Is there anything more fun than parsing strings? I submit to you that there is not. I'm currently reading my way through Parsing Techniques - A Practical Guide, which has a first edition free online. (I'm hoping Santa brings me a copy of the 2nd edition this year.)
This is a good book, with enough math to be rigorous but not so much that it's completely unreadable. It starts from the absolute basics ("What's a grammar?") and goes through the Chomsky hierarchy and then dives into parsing techniques in great detail, in a language-agnostic way.
Languages and grammars are fascinating. In high school I studied Spanish, French, Latin and German, largely in my spare time. When I was 16, if people asked what I wanted to do for a living, I said "translator".
The plan to become a translator failed partly because the quality of my early education was horrendous and partly because mastering a language is extremely difficult and at 16 I wasn't motived enough. And then computers showed up in my life, which gave me a never-ending supply of languages to play with, while being fun (and profitable) in so many other ways. But I still took two years of Japanese classes in college for no reason other than enjoyment, and I'm still trying (and failing) to learn Japanese in my spare time 8 years later.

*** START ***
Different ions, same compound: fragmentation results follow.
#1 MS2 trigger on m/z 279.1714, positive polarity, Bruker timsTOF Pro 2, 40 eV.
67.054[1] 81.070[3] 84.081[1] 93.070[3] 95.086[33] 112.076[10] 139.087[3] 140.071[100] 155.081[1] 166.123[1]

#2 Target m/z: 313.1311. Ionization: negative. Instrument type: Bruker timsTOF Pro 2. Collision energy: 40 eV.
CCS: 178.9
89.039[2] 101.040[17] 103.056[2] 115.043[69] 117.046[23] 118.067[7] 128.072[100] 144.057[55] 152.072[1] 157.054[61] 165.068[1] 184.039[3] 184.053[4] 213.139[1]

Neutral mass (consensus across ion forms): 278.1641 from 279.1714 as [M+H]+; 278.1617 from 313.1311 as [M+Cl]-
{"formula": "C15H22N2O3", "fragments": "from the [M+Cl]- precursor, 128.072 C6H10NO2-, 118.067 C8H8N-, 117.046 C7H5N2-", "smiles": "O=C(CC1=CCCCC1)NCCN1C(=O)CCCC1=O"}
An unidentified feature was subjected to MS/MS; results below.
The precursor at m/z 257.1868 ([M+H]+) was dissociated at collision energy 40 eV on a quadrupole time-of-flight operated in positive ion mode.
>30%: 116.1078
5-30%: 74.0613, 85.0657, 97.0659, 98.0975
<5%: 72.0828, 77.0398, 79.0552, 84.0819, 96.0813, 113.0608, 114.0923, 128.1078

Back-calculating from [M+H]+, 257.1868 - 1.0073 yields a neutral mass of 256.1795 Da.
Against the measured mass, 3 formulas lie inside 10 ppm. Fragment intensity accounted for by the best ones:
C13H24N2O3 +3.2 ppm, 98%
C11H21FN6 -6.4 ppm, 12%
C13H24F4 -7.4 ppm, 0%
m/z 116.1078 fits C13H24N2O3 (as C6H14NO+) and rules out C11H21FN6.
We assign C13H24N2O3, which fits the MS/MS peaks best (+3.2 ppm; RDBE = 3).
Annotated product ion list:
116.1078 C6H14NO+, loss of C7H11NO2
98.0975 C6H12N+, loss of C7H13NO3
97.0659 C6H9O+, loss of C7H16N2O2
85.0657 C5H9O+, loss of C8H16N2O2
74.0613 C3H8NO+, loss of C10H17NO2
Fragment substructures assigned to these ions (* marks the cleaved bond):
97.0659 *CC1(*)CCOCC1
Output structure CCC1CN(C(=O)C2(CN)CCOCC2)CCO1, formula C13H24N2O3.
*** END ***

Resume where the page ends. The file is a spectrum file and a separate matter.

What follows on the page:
Perl was my first favorite language probably for no reason other than regular expressions. I can understand how people call PCRE syntax line-noise, but to me it's beautiful line noise. I live and breathe regular expressions nowadays. My favorite CS class in college was one where we went through and laboriously built finite-state automata and pushdown automata and Turing machines. Seeing the equivalence of these simple machines with the different classes of grammars was a huge epiphany. Such a simple concept with such huge consequences.
Besides a mathematical inclination, an exceptionally good mastery of one's native tongue is the most vital asset of a competent programmer.
I strongly agree with that sentiment. People tell me at times that I'm good at written communication. I have my doubts, and anyways I find it funny because I'm so terrible at verbal communication. I think if I have any success at writing, it's because I view writing as a mechanical process.
I told a prof in college once that I felt like my papers wrote themselves once I had an idea in mind. There are rules of grammar and style, and you learn them and follow them, or break them deliberately if you have a good reason to. You write some prose, then you debug it until it "works" mentally. I don't care about typos and I split infinitives and comma-splice on purpose, but ambiguous or awkward phrases usually stand out to me like compiler bugs in my brain.
What's more important than language? Few things. Language is important enough to be nearly hard-wired into our brains. Children learn it instinctively. Human beings can still easily and effortlessly out-perform the best supercomputer at the task of parsing and interpreting speech. We think in words. The programming languages computers understand are dirt-simple by comparison, but writing code still feels like writing "thoughts for the computer" sometimes.
There are very few times you'll hear me say "What a wonderful world we live in". But one of those times is when I have the opportunity to explore an area of study like language. It's such an enjoyable experience to struggle and try to master such a thing. It's an amazing universe where we have these weird little rules and they work and we can understand them and manipulate them and produce things with them.